Exactly where the various police organizations stood is a complication. The former Reichwehr had counted on 'police reservists' to fill out the ranks in emergencies. How many of those might have been SA members or sympathisers I dont know. The Gestapo was certainly in Hilters control historically in 1934 and if IRC the Prussian state police were as well. Perhaps some expert can account for the rest of them?

                    The army of early 1934 was already considerablly larger than the 100,000 man Reichwehr. Officers and NCOs of the hidden reserve had been returning to uniform fairly quickly and expansion of the ranks started. By early 1934 it may have still been under 200,000, tho I am not certain. In any case the ranks are suposed to have still very disciplined and reliable.

                    I guess two questions are:

                    1. How fast would the Army react & take action against the SA?

                    2. How quickly could they take down or isolate the leadership of the SA?

                    A third question, raised earlier here, would be how many active members of the SA would take up arms against Hitlers faction and the Army?

                    Comment


                    • #11
                      [QUOTE=Carl Schwamberg;2215907]
                      At this point we are assuming the SA was incapable of that much precision. However given the fear within the army leadership of the SA I dont think it makes a large difference in the wider context. A SA coup in whatever form is likely to be a excuse for the army to restore order and legitimate government. The army had moved quickly & decisively enough against the Communists in the 1920s.
                      I think we can safely assume a repeat.

                      Exactly where the various police organizations stood is a complication. The former Reichwehr had counted on 'police reservists' to fill out the ranks in emergencies. How many of those might have been SA members or sympathisers I dont know. The Gestapo was certainly in Hilters control historically in 1934 and if IRC the Prussian state police were as well. Perhaps some expert can account for the rest of them?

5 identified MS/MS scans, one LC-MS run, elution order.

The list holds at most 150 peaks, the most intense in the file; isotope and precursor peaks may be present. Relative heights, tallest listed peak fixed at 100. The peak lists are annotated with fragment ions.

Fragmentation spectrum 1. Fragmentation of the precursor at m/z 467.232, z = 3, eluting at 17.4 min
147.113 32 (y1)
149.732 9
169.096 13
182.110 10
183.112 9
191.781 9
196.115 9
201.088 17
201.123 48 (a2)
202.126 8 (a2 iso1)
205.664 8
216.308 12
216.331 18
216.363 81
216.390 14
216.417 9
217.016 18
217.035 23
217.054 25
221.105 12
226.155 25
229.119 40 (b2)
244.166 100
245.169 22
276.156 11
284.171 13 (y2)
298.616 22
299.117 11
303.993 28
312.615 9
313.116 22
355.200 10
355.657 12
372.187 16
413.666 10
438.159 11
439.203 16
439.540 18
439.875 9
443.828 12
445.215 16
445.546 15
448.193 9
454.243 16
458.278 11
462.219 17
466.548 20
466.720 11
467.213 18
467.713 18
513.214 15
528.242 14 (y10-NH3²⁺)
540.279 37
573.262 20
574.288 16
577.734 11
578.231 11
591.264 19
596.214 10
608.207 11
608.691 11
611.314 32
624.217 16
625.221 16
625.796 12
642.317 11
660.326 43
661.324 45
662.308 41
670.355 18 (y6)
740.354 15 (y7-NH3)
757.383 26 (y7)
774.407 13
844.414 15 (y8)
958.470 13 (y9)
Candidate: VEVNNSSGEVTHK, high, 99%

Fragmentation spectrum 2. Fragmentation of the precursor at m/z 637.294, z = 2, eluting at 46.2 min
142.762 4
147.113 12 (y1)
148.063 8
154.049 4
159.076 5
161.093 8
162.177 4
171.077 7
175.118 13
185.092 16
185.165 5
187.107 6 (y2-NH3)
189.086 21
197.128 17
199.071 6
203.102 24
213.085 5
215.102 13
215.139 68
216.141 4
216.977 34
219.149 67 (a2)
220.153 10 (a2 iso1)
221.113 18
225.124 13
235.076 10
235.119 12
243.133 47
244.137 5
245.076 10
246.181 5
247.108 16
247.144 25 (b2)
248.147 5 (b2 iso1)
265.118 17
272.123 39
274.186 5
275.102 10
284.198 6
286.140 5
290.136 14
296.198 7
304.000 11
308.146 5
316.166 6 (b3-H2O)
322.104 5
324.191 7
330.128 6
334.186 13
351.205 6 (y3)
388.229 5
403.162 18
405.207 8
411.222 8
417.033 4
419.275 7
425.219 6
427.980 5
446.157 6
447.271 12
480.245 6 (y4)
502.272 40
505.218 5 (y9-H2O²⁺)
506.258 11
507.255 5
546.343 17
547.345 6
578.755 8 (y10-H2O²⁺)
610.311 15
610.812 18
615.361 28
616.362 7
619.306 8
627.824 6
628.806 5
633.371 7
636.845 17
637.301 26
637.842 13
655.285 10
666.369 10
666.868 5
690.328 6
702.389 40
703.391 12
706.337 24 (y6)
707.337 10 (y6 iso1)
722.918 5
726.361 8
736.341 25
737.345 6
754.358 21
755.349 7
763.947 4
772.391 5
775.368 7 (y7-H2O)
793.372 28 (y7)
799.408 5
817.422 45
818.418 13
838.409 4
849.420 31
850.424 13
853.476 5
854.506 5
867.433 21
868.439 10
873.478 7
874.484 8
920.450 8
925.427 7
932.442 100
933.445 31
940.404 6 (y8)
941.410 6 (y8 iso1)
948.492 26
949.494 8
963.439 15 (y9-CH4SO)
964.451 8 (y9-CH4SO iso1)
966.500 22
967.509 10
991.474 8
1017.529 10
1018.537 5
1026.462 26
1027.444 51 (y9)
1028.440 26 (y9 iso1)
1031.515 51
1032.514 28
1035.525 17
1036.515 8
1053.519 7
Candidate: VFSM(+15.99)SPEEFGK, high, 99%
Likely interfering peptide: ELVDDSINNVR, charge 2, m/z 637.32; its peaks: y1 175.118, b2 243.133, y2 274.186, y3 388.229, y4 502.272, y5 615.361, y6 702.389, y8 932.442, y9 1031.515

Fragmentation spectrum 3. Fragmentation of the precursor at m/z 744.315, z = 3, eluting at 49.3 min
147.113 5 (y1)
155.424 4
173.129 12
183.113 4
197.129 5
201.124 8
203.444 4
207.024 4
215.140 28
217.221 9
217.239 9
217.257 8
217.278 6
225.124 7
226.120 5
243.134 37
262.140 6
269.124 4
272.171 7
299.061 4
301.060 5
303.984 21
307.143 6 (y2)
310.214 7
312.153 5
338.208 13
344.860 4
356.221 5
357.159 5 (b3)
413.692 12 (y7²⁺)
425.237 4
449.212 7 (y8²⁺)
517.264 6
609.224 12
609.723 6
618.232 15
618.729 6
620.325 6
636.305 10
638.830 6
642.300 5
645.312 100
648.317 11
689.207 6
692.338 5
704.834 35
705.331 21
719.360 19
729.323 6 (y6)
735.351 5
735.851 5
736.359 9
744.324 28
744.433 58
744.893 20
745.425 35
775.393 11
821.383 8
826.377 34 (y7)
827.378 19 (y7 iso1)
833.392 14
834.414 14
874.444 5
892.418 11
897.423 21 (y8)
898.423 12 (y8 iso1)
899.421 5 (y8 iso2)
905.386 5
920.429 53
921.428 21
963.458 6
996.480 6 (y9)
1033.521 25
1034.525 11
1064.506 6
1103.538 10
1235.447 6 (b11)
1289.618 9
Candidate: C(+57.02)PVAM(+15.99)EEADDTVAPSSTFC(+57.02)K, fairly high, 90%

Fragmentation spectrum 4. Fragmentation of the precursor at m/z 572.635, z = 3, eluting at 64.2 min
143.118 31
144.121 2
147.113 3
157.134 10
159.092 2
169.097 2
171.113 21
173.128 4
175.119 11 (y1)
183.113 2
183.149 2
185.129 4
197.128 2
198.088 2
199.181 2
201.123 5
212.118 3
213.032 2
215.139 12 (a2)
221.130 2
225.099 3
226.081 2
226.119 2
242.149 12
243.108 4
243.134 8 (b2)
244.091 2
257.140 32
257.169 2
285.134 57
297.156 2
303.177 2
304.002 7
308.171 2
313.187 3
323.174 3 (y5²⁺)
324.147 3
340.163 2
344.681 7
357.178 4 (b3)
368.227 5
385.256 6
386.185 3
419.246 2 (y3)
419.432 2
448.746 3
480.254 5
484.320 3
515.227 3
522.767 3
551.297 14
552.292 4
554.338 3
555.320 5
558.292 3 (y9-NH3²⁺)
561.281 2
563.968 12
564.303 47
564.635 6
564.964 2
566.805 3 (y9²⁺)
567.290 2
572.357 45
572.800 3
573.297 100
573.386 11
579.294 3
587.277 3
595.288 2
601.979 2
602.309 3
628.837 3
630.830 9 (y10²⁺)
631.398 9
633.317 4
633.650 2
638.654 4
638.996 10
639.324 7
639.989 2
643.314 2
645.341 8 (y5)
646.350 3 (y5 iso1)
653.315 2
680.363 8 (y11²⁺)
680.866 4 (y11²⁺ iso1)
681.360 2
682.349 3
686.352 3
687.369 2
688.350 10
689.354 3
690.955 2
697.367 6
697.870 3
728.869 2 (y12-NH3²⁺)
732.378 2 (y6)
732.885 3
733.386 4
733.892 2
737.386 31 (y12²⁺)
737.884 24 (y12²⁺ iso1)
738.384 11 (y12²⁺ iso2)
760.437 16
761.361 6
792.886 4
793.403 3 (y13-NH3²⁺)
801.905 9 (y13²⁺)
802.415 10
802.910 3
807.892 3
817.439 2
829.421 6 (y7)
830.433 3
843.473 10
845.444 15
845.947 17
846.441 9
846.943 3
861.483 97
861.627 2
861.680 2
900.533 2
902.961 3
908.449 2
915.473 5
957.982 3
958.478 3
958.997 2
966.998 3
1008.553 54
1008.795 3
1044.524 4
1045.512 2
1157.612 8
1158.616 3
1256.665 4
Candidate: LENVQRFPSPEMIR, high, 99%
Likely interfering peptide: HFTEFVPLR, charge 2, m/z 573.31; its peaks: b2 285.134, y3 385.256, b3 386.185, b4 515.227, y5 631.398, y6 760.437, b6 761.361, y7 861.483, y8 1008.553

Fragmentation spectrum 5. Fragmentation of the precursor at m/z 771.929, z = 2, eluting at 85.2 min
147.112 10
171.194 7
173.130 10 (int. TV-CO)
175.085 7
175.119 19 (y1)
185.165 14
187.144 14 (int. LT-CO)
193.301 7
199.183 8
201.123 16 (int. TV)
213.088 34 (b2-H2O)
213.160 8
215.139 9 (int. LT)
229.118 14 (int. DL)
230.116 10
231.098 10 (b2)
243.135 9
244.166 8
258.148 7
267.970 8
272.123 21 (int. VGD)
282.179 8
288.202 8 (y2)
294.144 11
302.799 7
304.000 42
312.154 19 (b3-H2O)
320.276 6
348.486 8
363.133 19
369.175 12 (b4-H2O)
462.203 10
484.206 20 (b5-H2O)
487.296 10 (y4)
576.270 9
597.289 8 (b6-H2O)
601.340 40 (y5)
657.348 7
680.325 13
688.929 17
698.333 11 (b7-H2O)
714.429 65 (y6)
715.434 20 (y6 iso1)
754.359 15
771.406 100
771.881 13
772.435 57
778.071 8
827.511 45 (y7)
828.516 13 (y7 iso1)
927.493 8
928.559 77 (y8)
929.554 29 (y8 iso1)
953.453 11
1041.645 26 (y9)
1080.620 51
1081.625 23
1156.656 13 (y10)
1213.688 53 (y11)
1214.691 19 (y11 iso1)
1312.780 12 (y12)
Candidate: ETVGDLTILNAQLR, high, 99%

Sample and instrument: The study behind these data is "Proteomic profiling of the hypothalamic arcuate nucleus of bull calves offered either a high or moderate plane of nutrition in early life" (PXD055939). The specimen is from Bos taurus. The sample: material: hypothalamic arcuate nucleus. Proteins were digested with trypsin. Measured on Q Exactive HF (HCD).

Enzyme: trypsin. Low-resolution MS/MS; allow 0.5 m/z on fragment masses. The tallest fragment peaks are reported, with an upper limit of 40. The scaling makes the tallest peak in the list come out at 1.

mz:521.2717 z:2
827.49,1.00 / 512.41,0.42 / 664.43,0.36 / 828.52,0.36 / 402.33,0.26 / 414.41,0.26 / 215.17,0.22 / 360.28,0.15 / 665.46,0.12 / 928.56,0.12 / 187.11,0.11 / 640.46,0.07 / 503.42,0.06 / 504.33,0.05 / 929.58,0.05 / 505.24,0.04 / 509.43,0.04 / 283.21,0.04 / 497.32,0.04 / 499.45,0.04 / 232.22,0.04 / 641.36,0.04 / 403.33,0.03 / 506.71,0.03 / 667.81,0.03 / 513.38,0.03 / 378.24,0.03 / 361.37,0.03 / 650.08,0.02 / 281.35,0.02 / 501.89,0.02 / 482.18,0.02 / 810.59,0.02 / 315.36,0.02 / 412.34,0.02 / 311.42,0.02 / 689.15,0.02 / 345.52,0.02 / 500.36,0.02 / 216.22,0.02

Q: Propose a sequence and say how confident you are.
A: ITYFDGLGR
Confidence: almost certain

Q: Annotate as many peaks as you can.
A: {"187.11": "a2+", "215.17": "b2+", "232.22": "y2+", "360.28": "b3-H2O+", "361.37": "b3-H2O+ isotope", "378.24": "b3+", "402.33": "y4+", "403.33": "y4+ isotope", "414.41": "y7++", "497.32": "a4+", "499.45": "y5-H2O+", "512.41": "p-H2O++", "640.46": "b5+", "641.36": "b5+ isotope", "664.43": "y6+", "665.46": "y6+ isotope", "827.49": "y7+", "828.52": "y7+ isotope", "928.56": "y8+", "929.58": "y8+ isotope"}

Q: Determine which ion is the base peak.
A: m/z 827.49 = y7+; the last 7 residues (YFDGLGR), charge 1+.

Again, I don't know, but I'm prepared to take an educated guess. My guess is that the police side with the army where possible. The SA are essentially jumped up street thugs with delusions of grandeur. it is hard to imagine much sympathy for them in police ranks. I wonder how many police are ex-army? Veterans perhaps? My bet is that wit won't take much persuading for them to side with an institution they most likely respect against a group they probably don't much like. Sell them on the idea of 'defending order' and 'defending the state' and I suspect you have the argument won.

                      This is the sort of thing I was getting at with the idea that the anti-coup forces would use states as the basis for re-asserting control. Police forces would have been invaluable allies.


                      1. How fast would the Army react & take action against the SA?

                      2. How quickly could they take down or isolate the leadership of the SA?